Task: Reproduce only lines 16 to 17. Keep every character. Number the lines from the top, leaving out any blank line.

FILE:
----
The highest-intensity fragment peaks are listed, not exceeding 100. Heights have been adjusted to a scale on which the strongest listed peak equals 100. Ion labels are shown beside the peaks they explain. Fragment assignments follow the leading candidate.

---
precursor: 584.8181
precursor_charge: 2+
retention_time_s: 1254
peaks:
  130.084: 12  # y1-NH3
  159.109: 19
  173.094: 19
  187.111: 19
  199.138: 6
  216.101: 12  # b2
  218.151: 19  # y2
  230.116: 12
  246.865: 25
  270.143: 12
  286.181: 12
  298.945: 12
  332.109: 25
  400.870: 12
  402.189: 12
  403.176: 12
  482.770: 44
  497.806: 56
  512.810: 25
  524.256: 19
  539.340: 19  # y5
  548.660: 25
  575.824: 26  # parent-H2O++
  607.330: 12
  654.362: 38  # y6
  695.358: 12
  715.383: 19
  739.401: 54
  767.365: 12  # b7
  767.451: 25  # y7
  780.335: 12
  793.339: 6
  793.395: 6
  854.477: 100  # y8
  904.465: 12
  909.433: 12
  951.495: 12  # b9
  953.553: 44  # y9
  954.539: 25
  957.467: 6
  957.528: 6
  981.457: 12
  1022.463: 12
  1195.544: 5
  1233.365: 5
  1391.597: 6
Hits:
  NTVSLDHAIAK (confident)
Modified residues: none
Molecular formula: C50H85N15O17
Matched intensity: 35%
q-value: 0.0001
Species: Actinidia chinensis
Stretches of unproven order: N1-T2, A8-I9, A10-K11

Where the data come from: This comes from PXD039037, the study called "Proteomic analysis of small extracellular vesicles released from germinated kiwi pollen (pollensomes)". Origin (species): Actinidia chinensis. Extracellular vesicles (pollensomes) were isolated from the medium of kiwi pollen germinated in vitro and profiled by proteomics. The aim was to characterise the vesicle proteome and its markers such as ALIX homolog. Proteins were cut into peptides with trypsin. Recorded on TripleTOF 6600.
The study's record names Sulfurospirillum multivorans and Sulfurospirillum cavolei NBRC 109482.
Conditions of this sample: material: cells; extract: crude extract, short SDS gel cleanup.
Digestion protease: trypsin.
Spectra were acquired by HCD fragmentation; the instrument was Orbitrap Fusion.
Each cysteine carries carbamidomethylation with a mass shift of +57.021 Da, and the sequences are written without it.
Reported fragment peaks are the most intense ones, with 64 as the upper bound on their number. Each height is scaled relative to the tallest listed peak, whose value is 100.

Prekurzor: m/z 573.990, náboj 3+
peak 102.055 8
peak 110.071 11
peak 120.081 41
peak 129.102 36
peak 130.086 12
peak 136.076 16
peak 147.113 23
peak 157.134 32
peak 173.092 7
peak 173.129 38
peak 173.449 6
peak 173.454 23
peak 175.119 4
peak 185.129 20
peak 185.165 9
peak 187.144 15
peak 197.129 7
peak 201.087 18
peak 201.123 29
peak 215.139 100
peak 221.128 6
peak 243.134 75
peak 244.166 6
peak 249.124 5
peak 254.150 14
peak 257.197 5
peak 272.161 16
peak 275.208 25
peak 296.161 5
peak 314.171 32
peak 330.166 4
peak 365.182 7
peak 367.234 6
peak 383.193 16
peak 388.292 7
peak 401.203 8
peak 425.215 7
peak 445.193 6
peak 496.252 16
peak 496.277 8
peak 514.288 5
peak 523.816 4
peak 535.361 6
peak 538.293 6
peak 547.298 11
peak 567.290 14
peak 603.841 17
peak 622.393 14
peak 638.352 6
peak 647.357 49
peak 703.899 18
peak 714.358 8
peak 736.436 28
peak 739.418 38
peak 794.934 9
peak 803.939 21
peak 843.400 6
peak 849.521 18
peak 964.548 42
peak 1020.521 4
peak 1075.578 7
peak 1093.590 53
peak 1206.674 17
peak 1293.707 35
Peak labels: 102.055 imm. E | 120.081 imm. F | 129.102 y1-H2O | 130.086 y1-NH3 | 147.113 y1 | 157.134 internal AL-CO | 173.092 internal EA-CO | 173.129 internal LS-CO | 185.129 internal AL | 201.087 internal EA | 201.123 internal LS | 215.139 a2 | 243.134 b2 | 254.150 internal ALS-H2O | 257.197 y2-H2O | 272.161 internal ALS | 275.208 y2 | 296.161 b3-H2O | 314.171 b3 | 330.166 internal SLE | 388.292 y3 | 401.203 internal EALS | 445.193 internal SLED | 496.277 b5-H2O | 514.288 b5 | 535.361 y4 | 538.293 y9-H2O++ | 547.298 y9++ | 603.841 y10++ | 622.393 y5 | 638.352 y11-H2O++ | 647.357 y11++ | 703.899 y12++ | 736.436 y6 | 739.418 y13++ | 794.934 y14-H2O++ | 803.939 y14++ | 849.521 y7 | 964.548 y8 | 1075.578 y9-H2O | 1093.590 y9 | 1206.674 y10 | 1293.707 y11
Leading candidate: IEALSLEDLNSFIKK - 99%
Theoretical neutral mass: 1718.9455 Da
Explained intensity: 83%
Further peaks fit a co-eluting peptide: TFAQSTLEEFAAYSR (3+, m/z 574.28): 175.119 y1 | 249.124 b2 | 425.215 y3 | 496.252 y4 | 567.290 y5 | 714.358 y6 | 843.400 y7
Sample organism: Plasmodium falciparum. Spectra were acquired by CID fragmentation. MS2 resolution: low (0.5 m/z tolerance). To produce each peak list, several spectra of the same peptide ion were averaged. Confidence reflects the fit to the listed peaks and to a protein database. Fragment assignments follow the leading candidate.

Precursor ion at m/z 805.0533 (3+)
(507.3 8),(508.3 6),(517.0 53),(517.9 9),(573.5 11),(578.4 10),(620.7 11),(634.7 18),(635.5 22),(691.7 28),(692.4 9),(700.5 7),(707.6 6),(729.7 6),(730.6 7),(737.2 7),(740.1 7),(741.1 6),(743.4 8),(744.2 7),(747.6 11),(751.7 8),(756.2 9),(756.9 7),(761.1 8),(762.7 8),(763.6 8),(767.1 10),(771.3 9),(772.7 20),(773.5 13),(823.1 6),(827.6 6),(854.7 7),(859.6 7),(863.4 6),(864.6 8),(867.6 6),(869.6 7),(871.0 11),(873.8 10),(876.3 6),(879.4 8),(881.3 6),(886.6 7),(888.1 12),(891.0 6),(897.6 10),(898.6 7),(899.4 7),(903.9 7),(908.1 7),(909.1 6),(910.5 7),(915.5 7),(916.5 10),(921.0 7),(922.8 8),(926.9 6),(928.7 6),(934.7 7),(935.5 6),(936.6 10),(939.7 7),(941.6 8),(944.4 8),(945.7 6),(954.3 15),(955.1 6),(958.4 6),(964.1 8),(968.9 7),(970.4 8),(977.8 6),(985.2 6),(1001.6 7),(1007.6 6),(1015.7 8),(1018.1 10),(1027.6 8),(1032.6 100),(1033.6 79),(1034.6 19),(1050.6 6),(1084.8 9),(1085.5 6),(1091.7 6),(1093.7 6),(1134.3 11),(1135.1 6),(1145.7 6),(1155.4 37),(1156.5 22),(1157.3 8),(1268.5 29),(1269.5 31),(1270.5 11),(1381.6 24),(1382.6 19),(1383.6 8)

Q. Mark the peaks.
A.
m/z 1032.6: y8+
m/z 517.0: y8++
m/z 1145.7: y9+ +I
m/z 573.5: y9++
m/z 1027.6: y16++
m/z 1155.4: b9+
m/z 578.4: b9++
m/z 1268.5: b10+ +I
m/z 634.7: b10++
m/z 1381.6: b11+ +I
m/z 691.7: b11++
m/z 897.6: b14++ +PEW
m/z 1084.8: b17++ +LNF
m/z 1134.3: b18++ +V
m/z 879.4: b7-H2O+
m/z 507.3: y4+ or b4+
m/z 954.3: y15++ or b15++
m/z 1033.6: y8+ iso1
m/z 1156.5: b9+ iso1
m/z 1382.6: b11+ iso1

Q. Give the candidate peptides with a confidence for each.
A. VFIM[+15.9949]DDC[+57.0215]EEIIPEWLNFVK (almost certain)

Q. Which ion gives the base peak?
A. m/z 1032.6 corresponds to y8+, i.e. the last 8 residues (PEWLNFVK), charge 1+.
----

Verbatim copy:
  270.143: 12
  286.181: 12